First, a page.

Hello again. I'm glad to say that my third full-length album (I still call them albums) is in the home stretch. The tracking is done, now it's just a matter of adding the little touches and pixie dust.
Recording is just about the best thing to do. You set up the conditions to create a controlled environment, you book the studio, gather the musicians, get everyone settled in the right place, get the microphone placement just right. You want to have the right amount of preparation (enough, and not too much).
Then, when the little red light comes on, you just let it rip. When the tape is rolling (I still use tape), there's no time to think. Verbal thought would just get in the way. Dial back your mind down to zero. When you're really swinging it, not a word comes through your brain. And since I record with a full band, the last thing I can think about is my own performance. It's all about bandleading, cueing the other people in the room. When we finish the take and the last note fades away, and the engineer switches off the tape machine, I very often cannot remember anything I did. During playback, I often don't recognize anything I did. It's as if somebody else played it. That's recording at its best.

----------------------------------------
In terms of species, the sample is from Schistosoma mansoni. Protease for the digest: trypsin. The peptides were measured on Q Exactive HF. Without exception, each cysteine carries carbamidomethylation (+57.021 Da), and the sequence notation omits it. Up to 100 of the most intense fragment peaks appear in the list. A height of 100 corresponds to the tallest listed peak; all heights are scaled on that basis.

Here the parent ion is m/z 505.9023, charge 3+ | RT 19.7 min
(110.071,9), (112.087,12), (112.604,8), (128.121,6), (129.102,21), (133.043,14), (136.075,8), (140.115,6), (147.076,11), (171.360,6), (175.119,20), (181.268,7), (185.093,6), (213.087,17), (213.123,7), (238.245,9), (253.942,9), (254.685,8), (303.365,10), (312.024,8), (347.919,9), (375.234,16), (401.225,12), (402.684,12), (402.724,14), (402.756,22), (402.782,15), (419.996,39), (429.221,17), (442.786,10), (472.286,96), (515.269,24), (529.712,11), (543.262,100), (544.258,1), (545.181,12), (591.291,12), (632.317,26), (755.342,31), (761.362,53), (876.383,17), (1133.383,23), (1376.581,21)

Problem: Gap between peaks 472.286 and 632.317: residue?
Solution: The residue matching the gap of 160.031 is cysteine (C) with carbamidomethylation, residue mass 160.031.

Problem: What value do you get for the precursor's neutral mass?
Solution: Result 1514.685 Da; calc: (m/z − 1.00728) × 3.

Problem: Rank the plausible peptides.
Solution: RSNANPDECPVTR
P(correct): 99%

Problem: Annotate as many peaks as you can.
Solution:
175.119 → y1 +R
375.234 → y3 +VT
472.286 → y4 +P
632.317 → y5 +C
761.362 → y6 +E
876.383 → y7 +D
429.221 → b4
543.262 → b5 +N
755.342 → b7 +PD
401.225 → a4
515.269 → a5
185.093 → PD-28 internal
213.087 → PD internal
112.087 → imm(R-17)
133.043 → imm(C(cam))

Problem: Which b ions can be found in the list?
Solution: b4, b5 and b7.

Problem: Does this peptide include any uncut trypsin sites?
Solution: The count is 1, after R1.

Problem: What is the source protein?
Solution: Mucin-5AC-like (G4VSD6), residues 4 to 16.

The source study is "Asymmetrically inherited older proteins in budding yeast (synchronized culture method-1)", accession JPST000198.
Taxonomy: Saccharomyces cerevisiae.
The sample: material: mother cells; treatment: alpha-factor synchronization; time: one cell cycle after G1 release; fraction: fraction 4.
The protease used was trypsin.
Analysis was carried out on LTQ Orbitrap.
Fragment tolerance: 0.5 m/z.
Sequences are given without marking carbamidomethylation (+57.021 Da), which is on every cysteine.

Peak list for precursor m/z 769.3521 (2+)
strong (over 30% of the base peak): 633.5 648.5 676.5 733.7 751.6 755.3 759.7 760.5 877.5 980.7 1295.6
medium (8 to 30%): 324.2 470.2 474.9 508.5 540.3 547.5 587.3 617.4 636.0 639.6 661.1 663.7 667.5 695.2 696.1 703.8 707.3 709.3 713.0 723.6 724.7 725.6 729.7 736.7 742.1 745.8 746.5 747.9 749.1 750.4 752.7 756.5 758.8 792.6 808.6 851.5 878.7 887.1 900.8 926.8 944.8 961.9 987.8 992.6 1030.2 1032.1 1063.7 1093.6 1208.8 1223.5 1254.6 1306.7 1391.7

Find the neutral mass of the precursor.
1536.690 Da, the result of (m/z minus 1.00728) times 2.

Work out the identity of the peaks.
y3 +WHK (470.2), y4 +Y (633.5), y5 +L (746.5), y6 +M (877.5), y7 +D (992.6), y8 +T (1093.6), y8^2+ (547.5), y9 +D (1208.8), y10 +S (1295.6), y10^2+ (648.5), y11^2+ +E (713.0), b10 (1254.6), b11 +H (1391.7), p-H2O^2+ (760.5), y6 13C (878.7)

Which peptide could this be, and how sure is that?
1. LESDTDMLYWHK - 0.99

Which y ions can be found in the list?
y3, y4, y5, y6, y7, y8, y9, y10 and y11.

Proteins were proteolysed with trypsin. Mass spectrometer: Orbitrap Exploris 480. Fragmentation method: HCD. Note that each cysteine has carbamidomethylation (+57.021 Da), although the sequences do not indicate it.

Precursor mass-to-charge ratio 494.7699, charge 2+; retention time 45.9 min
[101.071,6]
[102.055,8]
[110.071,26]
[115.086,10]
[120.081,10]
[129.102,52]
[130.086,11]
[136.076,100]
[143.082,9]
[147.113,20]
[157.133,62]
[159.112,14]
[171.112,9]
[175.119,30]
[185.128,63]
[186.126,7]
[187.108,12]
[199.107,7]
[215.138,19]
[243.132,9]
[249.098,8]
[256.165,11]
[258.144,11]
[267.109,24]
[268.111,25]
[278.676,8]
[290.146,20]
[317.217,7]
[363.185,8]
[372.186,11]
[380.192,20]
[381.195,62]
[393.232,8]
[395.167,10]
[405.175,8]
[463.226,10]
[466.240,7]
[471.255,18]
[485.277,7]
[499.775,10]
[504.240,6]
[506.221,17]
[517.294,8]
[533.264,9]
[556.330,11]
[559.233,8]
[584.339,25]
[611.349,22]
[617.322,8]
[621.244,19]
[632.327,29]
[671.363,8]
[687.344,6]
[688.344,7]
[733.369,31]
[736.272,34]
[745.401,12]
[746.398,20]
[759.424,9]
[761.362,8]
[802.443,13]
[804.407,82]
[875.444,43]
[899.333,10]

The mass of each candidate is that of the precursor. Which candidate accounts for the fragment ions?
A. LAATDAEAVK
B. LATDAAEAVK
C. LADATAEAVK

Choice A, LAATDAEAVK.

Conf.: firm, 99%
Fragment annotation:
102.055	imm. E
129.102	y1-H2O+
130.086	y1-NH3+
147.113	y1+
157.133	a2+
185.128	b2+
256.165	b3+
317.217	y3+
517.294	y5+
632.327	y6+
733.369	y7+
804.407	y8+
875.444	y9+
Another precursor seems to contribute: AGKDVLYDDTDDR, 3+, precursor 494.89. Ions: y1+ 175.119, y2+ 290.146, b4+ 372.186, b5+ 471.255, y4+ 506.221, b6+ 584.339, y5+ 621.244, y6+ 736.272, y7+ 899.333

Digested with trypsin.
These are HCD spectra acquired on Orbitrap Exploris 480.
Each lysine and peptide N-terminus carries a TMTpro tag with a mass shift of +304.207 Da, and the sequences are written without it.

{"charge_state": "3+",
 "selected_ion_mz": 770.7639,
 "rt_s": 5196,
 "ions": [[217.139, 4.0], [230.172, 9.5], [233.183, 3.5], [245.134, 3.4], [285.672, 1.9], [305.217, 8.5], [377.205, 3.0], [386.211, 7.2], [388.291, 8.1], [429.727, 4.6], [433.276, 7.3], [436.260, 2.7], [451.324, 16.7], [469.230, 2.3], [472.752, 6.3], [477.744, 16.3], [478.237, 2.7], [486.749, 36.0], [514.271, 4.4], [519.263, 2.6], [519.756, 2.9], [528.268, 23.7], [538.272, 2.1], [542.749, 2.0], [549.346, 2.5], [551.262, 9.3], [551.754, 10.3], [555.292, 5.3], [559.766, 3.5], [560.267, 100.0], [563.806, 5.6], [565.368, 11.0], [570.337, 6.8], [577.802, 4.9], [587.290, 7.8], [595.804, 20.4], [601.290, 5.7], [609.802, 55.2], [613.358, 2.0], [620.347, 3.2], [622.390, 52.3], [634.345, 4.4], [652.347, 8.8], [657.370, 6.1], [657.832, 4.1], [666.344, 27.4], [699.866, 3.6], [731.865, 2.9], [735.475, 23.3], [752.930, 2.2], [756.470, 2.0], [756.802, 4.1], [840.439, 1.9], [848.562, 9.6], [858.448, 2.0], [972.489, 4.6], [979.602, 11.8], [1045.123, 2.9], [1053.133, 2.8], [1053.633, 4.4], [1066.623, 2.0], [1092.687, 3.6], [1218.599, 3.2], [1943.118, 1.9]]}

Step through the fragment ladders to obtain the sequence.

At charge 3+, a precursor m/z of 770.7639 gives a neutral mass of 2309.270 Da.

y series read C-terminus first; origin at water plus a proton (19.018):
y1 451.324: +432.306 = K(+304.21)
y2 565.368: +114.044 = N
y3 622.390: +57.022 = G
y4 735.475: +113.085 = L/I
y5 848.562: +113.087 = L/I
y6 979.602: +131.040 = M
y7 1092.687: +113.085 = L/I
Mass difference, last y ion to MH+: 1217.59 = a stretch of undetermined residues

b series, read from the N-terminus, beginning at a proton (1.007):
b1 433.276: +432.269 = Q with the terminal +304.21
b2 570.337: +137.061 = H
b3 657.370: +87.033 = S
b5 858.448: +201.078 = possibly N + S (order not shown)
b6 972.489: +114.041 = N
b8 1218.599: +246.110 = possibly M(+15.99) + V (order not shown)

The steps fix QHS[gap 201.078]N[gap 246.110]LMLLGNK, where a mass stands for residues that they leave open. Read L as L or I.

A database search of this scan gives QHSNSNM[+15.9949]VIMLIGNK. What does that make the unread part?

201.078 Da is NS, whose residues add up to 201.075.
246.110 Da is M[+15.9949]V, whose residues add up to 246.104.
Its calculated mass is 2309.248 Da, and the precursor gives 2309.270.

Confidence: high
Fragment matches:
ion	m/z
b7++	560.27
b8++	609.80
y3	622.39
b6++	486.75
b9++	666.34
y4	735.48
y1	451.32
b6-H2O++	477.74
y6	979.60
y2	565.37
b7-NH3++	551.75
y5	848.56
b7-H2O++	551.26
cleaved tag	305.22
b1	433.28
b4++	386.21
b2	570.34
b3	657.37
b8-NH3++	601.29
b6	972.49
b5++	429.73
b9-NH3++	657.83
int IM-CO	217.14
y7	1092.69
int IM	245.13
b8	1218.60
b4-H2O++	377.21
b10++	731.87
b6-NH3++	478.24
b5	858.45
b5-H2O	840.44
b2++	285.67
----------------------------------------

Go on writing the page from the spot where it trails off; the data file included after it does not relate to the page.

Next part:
In other words, when you make a record, you go to great trouble and expense to get everything under your control, but what you are after are the moments of spontaneity and the happy accidents - exactly what you cannot prepare for, but for which you can set up the right conditions.
And you have to keep everyone happy and well fed. Sometimes you have to talk a lot, sometimes you want to talk but it would be better not to, and sometimes long stretches pass when no one says a word.
So that's what's happening. Opus No. 3 should be ready for public consumption this summer.
Thanks for listening,